These works interest me now as I recall that the Mennonitism in which I was raised in an urban, 1960s context was defined by an emphasis upon simple living, nonviolence, and nonconformism linked to social justice within an otherwise seemingly mainstream Protestant belief system. Attempting to explain the concept of simple living, and defend herself against my adolescent appeals for what must have been extravagant clothing, my mother told me stories about "the Plain" and their particular codes of dress. I was told (in a story which now sounds like a mixture of views of Amish and Plain beliefs) that any ornament, even buttons on clothes, provided a hook from which the devil could attach himself to the person. My mother then translated and applied, while confessing her own secret love of shimmery clothing: in our family, public consensus developed around valuing a lack of ornamentation as a sign of authenticity, moral uprightness, and good Mennonite stewardship of resources. Yet, as women’s literature continues to suggest, some tensions still accrue around these vexed objects of ornamentation.

Plainness offers one significant history through which to consider the tensions surrounding Mennonite relation to ornamentation. When historicized more broadly, an ideology of aesthetics becomes resonant: Between 1920 and 1930, plainness was at its height, (2) partially as a response to and mark of separation from the nationalist fervor then growing in the U. S. Phyllis Pellman Good writes:

Mennonites at this time were becoming increasingly distinguished from their neighbors and surrounding communities. World War I brought their convictions of nonresistance and conscientious objection to war into public view. Their discomfort with the growing nationalism prodded them to define their differences with the prevailing society and to develop clearer guidelines for their own behavior. Distinctive dress patterns began to be prescribed. (3)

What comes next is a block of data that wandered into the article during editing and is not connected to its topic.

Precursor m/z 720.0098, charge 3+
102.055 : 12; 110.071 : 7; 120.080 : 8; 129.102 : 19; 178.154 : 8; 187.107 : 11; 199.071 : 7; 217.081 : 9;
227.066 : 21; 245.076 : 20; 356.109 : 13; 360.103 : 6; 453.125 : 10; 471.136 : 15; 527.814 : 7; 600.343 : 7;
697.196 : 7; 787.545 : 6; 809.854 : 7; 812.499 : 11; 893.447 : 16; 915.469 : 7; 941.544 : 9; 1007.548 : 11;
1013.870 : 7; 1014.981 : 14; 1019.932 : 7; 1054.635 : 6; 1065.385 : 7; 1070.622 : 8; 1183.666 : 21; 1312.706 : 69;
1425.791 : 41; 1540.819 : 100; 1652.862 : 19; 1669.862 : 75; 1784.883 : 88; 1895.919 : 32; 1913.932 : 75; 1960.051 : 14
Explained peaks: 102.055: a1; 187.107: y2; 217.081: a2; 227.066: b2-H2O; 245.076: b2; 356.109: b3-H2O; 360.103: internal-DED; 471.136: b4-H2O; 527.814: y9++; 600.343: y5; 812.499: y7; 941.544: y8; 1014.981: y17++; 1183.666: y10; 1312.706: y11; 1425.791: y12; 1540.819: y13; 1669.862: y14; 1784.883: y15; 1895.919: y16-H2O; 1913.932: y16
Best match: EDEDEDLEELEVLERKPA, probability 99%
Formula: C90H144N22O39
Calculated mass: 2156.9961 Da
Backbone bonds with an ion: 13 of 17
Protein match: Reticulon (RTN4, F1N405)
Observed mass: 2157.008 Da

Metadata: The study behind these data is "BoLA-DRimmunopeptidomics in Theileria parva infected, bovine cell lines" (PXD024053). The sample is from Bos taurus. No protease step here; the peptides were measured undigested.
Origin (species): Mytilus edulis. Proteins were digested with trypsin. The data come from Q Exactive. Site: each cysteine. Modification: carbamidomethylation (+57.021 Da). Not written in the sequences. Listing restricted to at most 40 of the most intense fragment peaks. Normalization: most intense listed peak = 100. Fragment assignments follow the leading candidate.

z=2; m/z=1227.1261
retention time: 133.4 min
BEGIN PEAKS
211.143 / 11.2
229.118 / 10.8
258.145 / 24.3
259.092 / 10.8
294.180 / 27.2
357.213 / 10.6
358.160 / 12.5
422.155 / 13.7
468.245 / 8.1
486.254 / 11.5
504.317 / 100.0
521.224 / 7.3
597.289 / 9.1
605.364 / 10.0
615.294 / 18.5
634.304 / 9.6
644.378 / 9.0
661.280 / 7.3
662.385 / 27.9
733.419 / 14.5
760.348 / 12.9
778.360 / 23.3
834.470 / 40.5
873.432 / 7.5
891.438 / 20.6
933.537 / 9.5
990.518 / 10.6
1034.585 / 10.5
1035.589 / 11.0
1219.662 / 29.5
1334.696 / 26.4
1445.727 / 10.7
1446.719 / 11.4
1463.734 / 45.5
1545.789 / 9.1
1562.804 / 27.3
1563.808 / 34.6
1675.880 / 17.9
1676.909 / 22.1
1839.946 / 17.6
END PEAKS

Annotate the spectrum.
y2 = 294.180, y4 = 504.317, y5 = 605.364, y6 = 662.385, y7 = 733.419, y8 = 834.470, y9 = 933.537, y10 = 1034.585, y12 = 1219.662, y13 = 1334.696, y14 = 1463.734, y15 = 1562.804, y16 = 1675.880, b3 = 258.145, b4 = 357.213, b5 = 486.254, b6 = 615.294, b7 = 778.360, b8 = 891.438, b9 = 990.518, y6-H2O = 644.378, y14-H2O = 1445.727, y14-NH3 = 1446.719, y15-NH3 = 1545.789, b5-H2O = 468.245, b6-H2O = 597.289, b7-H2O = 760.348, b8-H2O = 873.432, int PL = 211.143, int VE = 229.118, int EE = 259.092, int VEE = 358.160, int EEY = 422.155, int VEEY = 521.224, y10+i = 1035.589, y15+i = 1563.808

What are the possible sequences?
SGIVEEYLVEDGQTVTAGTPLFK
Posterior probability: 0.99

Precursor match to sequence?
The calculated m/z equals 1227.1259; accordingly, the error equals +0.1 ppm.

As Good's example makes clear, plainness within Mennonitism historically signifies the rejection of the political belief systems of a dominant culture. Ervin Beck also ties these nonconformist beliefs and modes of dress to the extremely marginalized role that Mennonites played in American culture at large:

Less prophetic and evangelistic in their program [than European Anabaptist martyrs of the 16th century], American Mennonites have tended to be 'die Stillen im Lande [the quiet in the land],' cultivating the land and in-group virtues. According to one Mennonite historian, their greatest achievement in America has been survival. . . Mennonites have been on the fringes of mainstream American culture. Earlier that was because they spoke German, opposed slavery, were conscientious objectors throughout all of America's wars and, through clothing and other customs, assumed a nonconformist stance toward popular culture. (4)